In one model, both cleansing and scarring effects exist and shape productivity growth via resource reallocation effects, including through business entry and exit [12]. The cleansing effect results from low productivity companies exiting during a recession. The scarring effect is due to the tendency for predominantly young businesses, which might later develop into high growth businesses, being especially prone to exit in a downturn.

In calibrating the model to match historic data on business entry and exit, the scarring effect of a recession dominates and average productivity falls during a recession. However, it is not clear that this result applied in the Great Recession, which followed the near-collapse of Lehman Brothers in 2008, because (i) the corporate failure rate has been unusually low, affecting both cleansing and scarring effects, and (ii) the substantial monetary policy loosening has lowered expenses for highly indebted businesses, which tend to be more mature than young businesses who typically drive the scarring effect and whose sources of finance are largely internal funds.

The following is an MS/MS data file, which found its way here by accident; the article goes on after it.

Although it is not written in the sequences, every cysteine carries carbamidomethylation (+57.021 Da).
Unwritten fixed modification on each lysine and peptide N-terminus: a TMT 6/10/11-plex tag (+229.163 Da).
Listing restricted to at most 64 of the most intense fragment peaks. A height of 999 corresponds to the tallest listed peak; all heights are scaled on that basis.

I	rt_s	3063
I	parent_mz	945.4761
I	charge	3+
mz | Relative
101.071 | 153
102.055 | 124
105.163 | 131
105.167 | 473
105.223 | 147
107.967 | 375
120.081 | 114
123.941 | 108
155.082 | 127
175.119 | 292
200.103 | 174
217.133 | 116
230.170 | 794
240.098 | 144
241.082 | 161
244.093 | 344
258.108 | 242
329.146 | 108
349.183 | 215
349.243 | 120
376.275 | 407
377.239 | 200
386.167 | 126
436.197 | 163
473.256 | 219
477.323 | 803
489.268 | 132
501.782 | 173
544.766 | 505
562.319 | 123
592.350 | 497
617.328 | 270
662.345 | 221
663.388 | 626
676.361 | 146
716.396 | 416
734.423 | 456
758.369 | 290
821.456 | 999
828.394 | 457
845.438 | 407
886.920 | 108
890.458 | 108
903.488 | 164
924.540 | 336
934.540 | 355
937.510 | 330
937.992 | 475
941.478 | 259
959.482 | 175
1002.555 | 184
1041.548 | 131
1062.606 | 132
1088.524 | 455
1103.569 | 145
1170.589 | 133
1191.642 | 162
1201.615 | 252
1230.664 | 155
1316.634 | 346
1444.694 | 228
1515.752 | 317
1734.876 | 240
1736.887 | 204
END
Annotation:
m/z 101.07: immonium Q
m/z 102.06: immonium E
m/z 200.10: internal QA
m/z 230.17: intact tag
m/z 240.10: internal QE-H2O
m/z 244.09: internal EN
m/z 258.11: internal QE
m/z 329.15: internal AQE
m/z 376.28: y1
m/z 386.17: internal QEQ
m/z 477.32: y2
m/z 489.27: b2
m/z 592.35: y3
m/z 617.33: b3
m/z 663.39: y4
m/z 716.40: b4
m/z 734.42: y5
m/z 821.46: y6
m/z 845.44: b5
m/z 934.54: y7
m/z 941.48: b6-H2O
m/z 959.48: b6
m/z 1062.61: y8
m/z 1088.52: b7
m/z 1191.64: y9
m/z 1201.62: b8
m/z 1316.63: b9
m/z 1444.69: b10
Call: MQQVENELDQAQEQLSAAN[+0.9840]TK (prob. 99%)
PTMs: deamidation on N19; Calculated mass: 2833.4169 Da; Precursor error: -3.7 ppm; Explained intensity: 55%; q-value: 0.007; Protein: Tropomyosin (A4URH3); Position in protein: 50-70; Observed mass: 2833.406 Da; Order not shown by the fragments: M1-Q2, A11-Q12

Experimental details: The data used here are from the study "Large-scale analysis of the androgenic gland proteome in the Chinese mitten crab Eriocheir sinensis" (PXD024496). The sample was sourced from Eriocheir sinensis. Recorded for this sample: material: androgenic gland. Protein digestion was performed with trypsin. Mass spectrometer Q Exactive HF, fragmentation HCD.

If correct, this would mean a different explanation is needed for why labor productivity was so weak after the Great Recession. One potential explanation could be the activism of central banks in maintaining a persistently loose policy stance.

There is not yet much empirical evidence on the cleansing and scarring effects of the Great Recession. In the US, recessions before 2007 were characterized by periods of accelerated reallocation, which were even more productivity enhancing than out-of-recession periods [13]. In the Great Recession, by contrast, the intensity of reallocation fell rather than rose and the reallocation that did occur was less productivity enhancing than in prior recessions [13].